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Don’t Wait To Talk To Your Children About Cyberbullying

Don’t Wait To Talk To Your Children About Cyberbullying

NC – A new survey has found that most parents are waiting too long to sit down and discuss the issue of cyberbullying with their children.

The Protecting Canadian Families Online survey, conducted by Leger on behalf of Primus Telecommunications Canada, revealed that 72 percent of parents say they had already spoken to their children about the dangers of traditional schoolyard bullying by the age of eight.

But when it came to discussing cyberbullying, 35 percent of parents said they’d only just begun to discuss this issue with their children at that age. The online survey studied Canadian parents with children between the ages of 8 and 16 who had Internet access in their homes. Cyberbullying involves the use of texts, emails and social networks to intimidate or embarrass others, or to spread harmful gossip. It can also include breaking into email accounts, to send hurtful messages under an assumed identity, according to the national cyberbullying prevention organization PREVNet.

As soon as a child can go online, parents should initiate a discussion about online threats, says Brad Fisher, a Primus spokesman and online safety advocate.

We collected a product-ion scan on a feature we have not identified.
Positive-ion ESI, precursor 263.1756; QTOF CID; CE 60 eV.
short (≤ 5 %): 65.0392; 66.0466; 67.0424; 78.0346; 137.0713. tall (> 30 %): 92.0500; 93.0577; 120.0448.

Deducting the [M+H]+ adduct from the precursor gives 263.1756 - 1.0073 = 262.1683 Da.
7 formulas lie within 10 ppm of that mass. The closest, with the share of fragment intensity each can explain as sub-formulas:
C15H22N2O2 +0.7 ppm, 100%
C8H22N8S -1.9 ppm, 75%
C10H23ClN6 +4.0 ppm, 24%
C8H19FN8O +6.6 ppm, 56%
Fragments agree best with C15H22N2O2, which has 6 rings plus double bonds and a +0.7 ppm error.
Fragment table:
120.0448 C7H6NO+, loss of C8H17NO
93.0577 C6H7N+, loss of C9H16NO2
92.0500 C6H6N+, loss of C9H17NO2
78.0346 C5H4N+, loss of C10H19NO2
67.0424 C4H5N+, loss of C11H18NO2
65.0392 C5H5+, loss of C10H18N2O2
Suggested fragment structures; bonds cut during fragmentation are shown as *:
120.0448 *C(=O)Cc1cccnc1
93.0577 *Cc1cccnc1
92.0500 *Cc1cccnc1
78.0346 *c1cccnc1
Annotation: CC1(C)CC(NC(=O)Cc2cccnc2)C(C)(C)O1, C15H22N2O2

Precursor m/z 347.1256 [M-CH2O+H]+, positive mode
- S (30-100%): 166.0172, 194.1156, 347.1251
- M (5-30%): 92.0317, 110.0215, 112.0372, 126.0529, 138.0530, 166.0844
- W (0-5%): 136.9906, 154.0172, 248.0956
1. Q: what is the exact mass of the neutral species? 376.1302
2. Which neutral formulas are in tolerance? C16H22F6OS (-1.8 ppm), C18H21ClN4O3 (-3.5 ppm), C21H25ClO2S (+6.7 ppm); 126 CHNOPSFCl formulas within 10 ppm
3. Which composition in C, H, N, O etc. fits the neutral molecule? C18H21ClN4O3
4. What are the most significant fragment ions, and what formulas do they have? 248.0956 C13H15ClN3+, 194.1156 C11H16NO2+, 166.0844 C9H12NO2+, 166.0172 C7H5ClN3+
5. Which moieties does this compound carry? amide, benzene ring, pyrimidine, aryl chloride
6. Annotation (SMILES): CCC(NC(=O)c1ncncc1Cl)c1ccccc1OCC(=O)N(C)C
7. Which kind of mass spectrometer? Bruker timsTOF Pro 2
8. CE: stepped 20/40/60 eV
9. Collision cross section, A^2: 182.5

“Our survey results send a strong signal that cyberbullying awareness and prevention must become a top priority for parents as soon as their child has access to the internet—whether it’s through a family computer, a smart phone or even a gaming console,” he cautions.

“With the pervasiveness of social media and texting on cellphones and other devices, the need for education on this issue is more important than ever to help protect families online.”

The survey also found that most parents—89 percent—believed their children would tell them if someone was bullying them online. Research from PREVNet, however, indicates that only eight percent of teens actually do speak up about incidents of cyberbullying.

“Most children don’t say anything because they don’t think their parents will know what to do, or how to help them,” says Dr. Wendy Craig, PREVNet’s scientific co-director. “But organizations like ours are dedicated to educating parents on this important issue and to providing them with the resources they will need to protect their families online.”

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